Plane Crazy
Produced and voiced by Walt Disney
Directed by Walt Disney and Ub Iwerks
Original music by Carl W. Stalling

   The screen lights up onto a gentle but vibrant farm scene, which then quickly leads into an illogical but absolutely gripping, wild ride through the skies. The unpredictable flight is shown from multiple vantage points including one which puts us squarely and thrillingly in the pilot's seat. The composition is almost always deep in dimension, and also always fun-spirited. That fun comes largely from the characters, not only our leads but also the extra farm animals. Everything on screen is drawn with life, and the central love-story gives it all cohesion but does so in a way that doesn't suffocate the many enjoyable details.
   The visual component was completed and screened silently in 1928 as the first movie to feature Mickey Mouse, but after the immediate success of adding a soundtracks to movies, it was re-released with one the next year. That soundtrack adds a symphonic harmony to the visual hijinks, with its whirring propeller, barks, squeaks, and plops. It is immensely more fun than with the sound turned off. In other words, once you go sound, you don't turn around. In short, this is a trememdous work of animation not only paving the way for future cartoon movies, but also broadening the level of sensation one could expect from flickering images, animated or otherwise.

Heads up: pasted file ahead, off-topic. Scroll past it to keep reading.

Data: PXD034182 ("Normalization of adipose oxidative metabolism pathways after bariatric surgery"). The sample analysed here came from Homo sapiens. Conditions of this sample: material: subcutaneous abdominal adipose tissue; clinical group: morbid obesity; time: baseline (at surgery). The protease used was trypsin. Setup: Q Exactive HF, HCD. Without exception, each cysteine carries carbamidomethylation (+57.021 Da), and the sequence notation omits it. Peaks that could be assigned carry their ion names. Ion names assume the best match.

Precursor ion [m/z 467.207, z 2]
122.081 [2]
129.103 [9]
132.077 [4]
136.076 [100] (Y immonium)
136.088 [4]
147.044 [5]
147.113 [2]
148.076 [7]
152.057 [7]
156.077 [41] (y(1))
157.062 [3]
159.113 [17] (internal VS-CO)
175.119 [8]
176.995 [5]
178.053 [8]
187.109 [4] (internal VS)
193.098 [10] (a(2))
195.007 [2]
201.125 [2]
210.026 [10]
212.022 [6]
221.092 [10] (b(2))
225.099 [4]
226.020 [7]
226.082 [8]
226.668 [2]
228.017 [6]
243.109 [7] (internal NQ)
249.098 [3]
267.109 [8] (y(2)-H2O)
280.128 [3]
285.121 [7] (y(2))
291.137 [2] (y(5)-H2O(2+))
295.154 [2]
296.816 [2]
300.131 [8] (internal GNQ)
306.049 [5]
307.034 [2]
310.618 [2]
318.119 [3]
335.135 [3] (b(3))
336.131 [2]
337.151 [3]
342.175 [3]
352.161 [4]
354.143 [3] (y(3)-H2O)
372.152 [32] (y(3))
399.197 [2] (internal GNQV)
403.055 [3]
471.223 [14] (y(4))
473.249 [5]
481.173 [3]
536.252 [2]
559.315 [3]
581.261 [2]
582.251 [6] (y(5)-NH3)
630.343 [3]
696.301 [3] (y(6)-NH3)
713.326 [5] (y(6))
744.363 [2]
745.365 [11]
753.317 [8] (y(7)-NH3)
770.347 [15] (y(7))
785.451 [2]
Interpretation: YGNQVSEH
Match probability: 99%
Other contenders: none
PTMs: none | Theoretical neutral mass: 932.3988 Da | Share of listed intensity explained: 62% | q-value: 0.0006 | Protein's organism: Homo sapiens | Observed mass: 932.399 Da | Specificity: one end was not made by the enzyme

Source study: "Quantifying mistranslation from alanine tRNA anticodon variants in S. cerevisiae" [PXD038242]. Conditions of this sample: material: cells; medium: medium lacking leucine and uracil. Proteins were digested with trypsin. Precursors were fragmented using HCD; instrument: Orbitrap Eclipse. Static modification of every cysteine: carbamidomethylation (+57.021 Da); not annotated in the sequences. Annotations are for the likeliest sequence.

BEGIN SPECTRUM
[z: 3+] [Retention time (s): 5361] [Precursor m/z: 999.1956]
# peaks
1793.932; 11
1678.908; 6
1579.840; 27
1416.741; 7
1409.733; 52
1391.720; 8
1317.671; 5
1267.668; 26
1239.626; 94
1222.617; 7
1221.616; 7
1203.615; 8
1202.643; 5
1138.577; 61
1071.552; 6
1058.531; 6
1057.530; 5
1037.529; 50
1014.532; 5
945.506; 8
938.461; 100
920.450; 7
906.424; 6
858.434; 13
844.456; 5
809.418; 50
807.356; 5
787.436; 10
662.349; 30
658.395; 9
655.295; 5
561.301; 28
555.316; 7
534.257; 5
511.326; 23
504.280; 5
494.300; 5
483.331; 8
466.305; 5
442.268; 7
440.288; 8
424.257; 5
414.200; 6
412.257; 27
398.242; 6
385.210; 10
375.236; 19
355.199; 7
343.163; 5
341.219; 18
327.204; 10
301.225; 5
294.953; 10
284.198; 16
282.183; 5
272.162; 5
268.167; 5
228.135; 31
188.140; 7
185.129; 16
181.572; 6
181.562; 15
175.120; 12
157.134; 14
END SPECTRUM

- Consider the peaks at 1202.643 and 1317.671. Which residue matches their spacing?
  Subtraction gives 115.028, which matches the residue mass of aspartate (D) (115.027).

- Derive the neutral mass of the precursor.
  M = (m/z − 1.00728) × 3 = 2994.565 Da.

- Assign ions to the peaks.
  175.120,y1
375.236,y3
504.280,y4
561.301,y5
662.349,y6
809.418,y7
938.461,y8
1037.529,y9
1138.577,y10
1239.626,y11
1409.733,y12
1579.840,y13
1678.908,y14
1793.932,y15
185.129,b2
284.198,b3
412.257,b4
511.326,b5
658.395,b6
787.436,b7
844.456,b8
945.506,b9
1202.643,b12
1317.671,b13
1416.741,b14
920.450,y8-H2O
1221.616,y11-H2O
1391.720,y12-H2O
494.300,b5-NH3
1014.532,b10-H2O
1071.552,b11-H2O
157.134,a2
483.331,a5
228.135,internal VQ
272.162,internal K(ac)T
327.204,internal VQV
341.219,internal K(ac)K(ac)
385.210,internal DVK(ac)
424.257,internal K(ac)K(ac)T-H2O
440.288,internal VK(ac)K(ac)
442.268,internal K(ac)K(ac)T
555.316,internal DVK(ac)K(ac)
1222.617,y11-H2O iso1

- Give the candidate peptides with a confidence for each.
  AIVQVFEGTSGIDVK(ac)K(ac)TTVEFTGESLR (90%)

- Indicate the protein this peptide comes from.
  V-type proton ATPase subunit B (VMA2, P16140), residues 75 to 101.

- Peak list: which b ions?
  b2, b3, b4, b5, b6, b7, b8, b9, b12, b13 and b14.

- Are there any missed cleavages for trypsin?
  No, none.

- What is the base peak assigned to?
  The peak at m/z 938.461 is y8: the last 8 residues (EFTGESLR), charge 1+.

Hell's Bells
Directed and animated by Ub Iwerks
Produced by Walt Disney
Music by Carl W. Stalling

   Little demons put on a show for a big devil before feeding him. Everything runs smoothly until one of the devil's morsels refuses to be eaten. This is the story for this movie, and its a suitable one for the infernal theme. The drawings uncannily match the music's wonderful balance between fearsome and cute.